Why might that be?
Your friends and family want to know what
might happen if you and the other group
continue to be involved in each other’s lives.
In what ways could your
own lives change?
Why might that be?
What are the possible
advantages to each of
you if you continue to
live together in this
territory? What could go
wrong?What do you most want your friends
and family to know about your
On your own, complete comparison charts for
each of your research areas (I will give you
Back to your team! Share all your findings with
What do your findings have in common with
Together, plan your product.
The ProductTogether, you will
create a “letter
home” in any format
Combine all your
team’s findings in
some way to put
• a narrated slideshow
• a video interview
with your characters
• a Glogster using
graphics and text,
• an actual package of
• a Storybird.
You have copies of the class text, and we’ve
learned the basics – who came here, and who
was already here. Now, here are online
resources for you to use: articles, maps, virtual
museums, videos, music and games !
o http://www.canadiana.ca/hbc/intro_e.html This website shares stories about
exploration, the fur trade, and the Hudson’s Bay Company – with lots of
images and sections on characters in our past
o http://kidsspace.torontopubliclibrary.ca/genCategory15933.html This site
from the Toronto Public library has links to First Nations games, sites where
you can hear different native languages, Canadian Geographic historical maps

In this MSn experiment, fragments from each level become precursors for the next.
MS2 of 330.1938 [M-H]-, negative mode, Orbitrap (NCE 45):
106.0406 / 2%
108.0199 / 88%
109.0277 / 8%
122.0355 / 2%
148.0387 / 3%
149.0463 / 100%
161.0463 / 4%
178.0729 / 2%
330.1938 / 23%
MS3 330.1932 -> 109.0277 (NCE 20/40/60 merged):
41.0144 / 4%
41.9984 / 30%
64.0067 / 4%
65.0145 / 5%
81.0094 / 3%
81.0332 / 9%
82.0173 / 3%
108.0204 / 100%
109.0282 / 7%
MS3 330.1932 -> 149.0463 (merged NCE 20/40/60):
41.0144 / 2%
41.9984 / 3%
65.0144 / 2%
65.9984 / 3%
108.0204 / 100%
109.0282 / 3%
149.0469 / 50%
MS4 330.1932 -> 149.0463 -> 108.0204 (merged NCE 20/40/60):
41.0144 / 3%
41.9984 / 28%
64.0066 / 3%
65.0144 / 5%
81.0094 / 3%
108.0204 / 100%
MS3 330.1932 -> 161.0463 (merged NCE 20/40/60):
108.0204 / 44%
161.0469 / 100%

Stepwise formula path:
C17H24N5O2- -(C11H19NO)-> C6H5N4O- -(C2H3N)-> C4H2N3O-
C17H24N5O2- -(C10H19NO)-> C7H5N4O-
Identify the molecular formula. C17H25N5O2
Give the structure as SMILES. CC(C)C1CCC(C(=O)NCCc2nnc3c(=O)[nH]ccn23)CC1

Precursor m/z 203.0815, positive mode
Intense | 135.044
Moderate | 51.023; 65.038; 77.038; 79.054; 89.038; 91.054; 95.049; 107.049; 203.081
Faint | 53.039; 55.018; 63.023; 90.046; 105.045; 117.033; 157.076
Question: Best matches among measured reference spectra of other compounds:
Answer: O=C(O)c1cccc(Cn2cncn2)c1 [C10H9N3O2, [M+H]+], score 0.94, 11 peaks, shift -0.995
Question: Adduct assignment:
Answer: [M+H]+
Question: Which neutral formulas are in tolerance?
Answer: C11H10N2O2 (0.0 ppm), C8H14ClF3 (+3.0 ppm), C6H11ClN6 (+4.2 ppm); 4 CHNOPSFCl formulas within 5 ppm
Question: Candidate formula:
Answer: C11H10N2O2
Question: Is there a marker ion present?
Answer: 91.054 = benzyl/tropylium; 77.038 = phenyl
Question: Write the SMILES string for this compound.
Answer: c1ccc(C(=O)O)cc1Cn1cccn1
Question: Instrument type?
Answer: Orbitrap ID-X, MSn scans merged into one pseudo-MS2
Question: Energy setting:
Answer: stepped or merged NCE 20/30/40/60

o http://www.ucalgary.ca/applied_history/ Stories about first contact between
native and explorer groups, with some good photos of artifacts
o http://www.civilization.ca/ The virtual museum of the Canadian Museum of
Civilization, with exhibits of native art, artifacts and early Canadian life
o http://eciexplorerproject.wikispaces.com/Explorer+Resources An exploration
wiki with links arranged under the names of many different explorers
o http://www.youtube.com/watch?v=TVY8LoM47xI This video is the “other
Canadian anthem,” Stan Rogers’ “The Northwest Passage.”
Check out this video of aboriginal music!
The short film at this site will teach you a lot about
native spirituality, including creation stories.
o http://www.etfo.ca/Resources/This one is a
resource full of classroom activities based on native
life: transportation, dwellings, First Nations heroes,
r_embedded&v=R-x5QOSqP3E This BBC video
shows how an iglu is built.
…and more resources!
s8plo&feature=related This video shares the
Ojibway creation story.
Heritage Minutes here about exploration
and native culture.
o Finally, there is a wonderful collection of
short animated videos on topics like “I Wish
I was an Explorer,” “The Vikings are